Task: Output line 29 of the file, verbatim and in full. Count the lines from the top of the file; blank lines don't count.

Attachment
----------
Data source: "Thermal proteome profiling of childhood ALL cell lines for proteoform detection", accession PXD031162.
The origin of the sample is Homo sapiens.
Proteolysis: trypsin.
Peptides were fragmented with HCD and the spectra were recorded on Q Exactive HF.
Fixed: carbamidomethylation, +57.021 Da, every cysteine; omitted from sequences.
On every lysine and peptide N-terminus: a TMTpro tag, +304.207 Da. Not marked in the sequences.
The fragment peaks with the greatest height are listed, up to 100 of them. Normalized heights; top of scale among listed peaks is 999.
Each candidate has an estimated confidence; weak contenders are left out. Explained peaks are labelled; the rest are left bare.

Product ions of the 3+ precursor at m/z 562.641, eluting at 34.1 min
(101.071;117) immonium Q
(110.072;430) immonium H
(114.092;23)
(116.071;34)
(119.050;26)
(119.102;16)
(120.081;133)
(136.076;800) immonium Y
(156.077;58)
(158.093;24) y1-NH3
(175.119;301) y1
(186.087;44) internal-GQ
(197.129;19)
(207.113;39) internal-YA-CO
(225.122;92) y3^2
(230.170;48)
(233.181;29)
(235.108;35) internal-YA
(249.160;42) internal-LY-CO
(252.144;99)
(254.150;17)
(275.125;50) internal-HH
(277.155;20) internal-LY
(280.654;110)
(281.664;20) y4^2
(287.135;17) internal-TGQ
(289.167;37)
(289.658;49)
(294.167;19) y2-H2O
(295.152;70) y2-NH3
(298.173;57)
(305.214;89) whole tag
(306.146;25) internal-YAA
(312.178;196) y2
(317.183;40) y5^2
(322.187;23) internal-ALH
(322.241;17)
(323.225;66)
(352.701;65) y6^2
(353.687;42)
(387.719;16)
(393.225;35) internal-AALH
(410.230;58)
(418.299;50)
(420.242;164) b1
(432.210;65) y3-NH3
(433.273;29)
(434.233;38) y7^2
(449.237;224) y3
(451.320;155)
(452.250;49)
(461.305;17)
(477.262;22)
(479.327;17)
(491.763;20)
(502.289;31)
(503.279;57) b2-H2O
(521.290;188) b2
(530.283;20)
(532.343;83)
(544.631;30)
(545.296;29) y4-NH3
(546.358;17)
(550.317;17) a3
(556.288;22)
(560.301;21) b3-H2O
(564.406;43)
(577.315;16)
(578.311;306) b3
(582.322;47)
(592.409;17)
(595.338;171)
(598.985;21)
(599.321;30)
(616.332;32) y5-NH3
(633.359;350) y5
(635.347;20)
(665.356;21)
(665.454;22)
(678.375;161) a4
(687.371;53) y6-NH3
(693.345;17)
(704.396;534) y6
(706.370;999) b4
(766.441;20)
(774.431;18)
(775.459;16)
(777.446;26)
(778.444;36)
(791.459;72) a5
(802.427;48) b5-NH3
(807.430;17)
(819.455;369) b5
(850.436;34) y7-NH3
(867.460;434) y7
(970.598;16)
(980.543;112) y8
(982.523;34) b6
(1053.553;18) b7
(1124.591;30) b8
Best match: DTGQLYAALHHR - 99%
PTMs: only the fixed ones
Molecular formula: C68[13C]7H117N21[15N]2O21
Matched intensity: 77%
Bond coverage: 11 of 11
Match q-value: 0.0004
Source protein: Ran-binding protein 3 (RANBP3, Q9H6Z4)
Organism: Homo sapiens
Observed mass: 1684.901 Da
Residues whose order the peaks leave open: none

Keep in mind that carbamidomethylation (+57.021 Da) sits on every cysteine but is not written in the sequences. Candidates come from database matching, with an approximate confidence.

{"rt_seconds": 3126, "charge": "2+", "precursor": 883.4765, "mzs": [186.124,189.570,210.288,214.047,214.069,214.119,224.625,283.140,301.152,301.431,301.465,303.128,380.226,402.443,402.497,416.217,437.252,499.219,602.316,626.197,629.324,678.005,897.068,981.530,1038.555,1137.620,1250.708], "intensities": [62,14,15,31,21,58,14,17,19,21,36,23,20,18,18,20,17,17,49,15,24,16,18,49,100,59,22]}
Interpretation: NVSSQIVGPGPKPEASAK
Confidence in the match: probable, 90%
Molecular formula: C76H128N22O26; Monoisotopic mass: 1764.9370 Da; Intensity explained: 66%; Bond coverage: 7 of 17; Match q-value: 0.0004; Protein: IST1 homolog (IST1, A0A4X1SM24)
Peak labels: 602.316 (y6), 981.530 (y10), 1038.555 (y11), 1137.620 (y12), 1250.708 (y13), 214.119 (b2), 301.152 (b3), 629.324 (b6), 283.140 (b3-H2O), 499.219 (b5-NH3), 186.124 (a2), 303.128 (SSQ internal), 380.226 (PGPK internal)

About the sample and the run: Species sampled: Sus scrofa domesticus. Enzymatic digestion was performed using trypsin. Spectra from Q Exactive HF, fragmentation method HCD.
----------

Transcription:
(252.144;99)